A Casualty in the Typewriter Revolution
I admit it. Tom Hanks, Sam Shepard, John Mayer, Ernest Hemingway, and more have convinced me, no, conscripted me into their Typewriter Revolution. I am a technophile, through and through. But there's also the part of me that's an artist, a woodworker, a tinkerer of things and stuff. There is a comfort in being able to work with your hands that gets lost in the clouds, the wireless fi's, the blue teeth of modern existence. Technology makes life and work much faster and more efficient. But are truly good things often described as fast and efficient? Were Van Gogh's paintings fast and efficient? Were Shakespeare's plays fast and efficient? A manuscript, freshly typed and bound feels magical in your hands. How does a PDF in a flash drive feel? Hey, we're all writers here. Work is work. Words are words. But why can't we enjoy the physical act of writing as much as we enjoy the craft of plot structure and character development?
Call it nostalgia. Call it lack of impulse control if you want. Either way, I bought a cheap typewriter off of eBay, a Smith-Corona Corsair Deluxe.
It was in decent shape, just a little dusty. What do you expect from a 60-year-old typewriter. Seriously, this is a 60-year-old typewriter. I cannot imagine my iPhone lasting even 5 years. They sure don't make them like they used to. I gave it a good cleaning and replaced the ink ribbon. I fed it a fresh sheet a paper and click-clack-DING-zip-click-clack.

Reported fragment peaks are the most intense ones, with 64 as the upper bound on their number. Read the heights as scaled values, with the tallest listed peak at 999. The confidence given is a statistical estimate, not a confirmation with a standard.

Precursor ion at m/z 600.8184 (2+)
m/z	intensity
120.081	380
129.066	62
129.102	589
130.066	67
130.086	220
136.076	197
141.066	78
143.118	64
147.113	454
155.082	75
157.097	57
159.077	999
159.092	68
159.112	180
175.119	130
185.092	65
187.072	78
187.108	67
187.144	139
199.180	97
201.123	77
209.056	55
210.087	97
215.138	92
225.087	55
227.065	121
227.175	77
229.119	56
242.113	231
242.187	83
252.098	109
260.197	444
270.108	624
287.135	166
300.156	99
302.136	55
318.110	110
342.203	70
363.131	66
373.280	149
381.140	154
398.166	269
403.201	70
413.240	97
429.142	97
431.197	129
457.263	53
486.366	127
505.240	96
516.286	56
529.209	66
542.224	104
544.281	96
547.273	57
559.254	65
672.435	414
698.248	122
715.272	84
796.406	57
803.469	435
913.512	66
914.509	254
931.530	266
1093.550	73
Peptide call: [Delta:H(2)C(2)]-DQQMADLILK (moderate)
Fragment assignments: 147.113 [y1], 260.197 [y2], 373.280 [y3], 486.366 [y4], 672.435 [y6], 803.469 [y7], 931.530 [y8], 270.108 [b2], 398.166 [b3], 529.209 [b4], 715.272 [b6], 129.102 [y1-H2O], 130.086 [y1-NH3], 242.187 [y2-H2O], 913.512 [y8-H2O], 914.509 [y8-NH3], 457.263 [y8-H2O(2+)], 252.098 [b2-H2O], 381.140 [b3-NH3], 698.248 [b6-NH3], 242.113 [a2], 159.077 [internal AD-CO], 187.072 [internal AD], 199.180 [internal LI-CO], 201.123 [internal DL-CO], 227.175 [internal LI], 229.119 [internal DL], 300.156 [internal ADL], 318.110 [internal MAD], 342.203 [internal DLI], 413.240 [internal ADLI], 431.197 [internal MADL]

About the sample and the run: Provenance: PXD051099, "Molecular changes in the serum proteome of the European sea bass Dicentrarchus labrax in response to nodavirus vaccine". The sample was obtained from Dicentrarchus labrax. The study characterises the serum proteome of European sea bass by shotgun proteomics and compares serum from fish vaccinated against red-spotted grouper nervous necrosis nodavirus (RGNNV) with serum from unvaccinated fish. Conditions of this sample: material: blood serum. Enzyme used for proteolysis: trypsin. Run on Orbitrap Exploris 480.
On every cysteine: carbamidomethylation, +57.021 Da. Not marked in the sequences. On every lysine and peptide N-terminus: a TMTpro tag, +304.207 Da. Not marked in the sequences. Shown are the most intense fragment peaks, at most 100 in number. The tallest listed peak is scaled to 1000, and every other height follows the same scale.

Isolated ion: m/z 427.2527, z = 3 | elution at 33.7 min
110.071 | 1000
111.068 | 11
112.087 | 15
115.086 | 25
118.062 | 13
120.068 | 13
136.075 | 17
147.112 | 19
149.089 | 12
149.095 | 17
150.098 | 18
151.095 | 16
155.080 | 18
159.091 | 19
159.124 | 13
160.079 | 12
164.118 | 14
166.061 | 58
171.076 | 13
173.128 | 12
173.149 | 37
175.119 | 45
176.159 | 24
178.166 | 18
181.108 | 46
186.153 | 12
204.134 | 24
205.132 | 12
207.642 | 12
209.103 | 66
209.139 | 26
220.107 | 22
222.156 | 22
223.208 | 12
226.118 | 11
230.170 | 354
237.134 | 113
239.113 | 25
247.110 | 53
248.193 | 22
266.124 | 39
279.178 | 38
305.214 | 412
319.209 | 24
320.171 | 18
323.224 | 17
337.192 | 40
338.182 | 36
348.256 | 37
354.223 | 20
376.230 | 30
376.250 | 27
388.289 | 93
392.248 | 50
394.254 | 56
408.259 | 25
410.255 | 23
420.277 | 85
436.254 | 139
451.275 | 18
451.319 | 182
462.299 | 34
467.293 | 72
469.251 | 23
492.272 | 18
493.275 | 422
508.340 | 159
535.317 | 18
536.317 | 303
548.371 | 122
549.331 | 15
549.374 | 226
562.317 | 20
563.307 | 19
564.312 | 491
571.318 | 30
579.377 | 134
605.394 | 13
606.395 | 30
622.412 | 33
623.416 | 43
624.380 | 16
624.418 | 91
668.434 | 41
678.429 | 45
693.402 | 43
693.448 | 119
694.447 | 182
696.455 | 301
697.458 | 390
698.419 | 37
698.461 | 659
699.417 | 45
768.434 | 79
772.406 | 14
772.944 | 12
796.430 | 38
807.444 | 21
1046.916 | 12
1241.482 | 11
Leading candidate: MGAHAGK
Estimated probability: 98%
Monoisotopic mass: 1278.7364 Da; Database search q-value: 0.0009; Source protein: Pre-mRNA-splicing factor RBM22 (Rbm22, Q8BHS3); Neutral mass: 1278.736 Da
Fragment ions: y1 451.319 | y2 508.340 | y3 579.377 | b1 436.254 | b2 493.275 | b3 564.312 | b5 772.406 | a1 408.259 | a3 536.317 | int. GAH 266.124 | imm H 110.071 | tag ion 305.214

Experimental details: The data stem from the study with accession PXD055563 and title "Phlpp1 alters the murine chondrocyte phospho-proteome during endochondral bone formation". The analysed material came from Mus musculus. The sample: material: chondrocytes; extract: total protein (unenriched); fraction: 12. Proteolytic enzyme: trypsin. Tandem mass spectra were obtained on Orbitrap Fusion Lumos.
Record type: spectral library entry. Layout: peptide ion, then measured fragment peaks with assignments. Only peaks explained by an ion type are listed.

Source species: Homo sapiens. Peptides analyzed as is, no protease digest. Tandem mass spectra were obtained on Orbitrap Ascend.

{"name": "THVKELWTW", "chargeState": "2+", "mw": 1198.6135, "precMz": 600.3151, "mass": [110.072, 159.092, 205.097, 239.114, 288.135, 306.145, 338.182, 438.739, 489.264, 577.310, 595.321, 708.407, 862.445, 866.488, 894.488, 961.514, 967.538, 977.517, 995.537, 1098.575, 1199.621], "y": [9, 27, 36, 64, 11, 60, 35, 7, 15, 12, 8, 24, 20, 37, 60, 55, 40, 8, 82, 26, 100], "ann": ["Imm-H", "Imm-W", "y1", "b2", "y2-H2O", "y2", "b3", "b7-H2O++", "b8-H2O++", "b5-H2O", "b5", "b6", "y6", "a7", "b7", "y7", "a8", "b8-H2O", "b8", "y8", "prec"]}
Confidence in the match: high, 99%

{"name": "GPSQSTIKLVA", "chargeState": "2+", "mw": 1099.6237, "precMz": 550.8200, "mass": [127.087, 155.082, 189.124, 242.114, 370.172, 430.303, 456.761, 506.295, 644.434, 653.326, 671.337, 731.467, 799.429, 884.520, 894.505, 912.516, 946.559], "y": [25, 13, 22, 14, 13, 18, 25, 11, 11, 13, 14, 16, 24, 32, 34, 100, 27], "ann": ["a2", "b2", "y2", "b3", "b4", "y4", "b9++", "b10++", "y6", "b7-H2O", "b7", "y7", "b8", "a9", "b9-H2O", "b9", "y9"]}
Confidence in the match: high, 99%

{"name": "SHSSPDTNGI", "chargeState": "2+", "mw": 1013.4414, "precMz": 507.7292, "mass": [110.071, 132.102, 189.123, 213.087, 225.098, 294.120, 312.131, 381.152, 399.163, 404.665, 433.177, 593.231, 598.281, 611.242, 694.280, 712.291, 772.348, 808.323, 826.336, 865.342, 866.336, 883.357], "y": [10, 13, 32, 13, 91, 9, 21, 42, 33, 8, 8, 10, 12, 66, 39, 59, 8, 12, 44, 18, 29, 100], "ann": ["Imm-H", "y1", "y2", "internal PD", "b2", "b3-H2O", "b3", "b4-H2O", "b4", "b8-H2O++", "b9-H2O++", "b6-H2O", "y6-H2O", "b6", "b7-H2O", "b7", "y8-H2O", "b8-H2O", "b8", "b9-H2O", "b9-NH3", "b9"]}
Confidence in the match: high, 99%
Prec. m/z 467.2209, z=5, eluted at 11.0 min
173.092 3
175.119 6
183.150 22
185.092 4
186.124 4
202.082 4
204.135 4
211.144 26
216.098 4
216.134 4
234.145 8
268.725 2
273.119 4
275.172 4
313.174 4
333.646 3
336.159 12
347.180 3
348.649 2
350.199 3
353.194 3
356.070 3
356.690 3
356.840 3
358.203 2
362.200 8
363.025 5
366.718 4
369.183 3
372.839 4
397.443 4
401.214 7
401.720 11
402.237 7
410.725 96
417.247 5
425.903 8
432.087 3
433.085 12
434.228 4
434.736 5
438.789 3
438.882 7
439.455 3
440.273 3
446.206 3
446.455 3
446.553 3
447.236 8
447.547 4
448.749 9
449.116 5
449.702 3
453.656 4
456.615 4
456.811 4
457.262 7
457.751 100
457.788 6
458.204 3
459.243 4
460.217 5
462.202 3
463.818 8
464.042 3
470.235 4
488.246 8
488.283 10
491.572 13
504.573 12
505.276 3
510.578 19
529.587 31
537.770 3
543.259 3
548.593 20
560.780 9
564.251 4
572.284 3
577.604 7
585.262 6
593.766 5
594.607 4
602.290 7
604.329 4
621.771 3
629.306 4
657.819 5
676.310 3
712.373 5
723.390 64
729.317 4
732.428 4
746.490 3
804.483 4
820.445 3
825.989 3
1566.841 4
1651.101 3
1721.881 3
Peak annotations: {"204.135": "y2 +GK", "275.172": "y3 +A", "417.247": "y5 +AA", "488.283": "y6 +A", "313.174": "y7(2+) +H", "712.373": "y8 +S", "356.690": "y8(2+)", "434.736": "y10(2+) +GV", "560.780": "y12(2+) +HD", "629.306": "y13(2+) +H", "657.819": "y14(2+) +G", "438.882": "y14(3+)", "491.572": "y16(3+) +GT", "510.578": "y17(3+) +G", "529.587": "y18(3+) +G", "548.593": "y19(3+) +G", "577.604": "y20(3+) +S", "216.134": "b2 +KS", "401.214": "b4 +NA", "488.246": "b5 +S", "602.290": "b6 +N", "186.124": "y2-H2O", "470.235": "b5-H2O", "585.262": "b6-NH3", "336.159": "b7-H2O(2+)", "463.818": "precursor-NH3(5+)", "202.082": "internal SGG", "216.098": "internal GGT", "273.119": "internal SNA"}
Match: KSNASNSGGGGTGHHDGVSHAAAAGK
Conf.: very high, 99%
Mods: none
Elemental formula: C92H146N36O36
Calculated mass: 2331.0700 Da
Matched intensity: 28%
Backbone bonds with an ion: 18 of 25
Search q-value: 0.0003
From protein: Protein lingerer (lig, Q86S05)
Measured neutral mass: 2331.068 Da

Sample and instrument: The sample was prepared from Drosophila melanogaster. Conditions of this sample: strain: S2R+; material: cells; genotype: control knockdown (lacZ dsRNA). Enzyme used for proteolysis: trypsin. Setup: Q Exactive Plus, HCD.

Something came over me and before I knew it, I had typed out 8 pages of a story idea that just popped into my head. The absence of a delete button or spellcheck allowed me to get my thoughts from brain to paper at speeds heretofore unseen. It also taught me to be judicious about my words before I commit them to posterity. Before the day was even over, I bought another one, a Hermes 3000.
I started to research various models, watched YouTube videos, learning everything I could about them. And the more I learned, the more I knew that I was in deep, deep trouble. Like, there are 11 more typewriters in my eBay watch list. Make no mistake about it, I hobby the way people do cocaine, excessively with little to no self-control.
To me, they have become like antique cars. They are a testament to the workmanship and quality that doesn't exist anymore. These things still work people! A properly tuned and cleaned typewriter from the 1920's will easily last you another hundred years. No one in the world is making these machines anymore. Not like this. There is a finite supply and I gotta catch 'em all. So here I am, Sergeant Pham reporting for duty on the front lines of the typewriter revolution. Below is my account.
The orders came down from Generals Smith and Corona. We were to stage the troops 8 miles west of Olympia at the base of Mount Royal to set up the ambush. Commander Olivetti moved a battallion to a flanking position as a contingency plan should things get all pear-shaped. At a quarter to noon, we recieved communications that Colonel Underwood had suffered severe casualties just south of our location. Word was that the Groma Army was equipped with brand new Remingtons, state of the art and deadly accurate. I sent Hermes, my emissary, to relay this new intel to command. I sat by the fire at basecamp contemplating this new world order. Our foe was better equipped, faster, and more efficient. But we've outlasted plenty like them before. We know their type.